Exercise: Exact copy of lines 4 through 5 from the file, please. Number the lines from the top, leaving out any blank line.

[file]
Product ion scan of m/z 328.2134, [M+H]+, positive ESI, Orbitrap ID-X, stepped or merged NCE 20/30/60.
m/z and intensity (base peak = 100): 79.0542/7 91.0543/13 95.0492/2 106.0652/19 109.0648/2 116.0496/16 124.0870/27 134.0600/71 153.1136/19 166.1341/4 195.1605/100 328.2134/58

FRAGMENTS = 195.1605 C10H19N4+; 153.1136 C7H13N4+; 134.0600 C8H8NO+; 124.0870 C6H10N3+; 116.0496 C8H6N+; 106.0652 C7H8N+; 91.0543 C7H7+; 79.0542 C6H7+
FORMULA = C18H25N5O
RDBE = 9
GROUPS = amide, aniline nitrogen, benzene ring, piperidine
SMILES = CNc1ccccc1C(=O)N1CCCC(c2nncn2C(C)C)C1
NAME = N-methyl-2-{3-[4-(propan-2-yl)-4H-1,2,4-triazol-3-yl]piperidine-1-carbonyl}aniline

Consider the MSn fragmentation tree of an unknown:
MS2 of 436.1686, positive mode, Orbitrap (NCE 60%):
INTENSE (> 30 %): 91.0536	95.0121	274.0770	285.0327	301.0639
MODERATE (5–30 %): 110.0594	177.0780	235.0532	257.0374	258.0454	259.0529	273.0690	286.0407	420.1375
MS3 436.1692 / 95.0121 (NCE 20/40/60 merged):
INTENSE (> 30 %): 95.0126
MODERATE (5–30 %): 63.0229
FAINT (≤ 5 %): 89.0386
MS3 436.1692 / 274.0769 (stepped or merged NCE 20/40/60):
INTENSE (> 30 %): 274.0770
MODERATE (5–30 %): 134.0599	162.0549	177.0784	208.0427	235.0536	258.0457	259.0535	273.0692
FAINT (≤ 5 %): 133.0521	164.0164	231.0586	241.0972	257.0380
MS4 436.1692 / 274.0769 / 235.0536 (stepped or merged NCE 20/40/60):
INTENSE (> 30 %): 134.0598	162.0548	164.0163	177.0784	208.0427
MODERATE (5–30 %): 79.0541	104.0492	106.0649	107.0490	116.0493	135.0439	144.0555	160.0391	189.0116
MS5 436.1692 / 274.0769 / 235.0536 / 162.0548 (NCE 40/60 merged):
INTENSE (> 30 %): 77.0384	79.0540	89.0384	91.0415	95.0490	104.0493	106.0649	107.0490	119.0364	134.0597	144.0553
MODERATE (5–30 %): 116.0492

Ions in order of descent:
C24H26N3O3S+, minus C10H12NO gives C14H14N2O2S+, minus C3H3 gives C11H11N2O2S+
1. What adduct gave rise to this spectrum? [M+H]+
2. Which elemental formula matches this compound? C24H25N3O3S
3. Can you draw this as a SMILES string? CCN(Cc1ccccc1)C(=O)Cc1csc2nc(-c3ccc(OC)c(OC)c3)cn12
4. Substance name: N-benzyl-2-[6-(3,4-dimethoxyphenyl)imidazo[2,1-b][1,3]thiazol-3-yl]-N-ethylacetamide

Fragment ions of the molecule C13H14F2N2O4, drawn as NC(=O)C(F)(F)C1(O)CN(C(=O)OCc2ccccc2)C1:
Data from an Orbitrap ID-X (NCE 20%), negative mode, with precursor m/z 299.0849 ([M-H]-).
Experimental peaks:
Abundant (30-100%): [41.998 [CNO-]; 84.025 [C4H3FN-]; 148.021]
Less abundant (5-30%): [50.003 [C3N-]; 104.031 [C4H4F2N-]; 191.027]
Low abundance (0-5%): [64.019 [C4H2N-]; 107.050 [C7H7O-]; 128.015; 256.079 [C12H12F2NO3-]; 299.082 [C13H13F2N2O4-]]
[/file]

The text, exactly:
FORMULA = C18H25N5O
RDBE = 9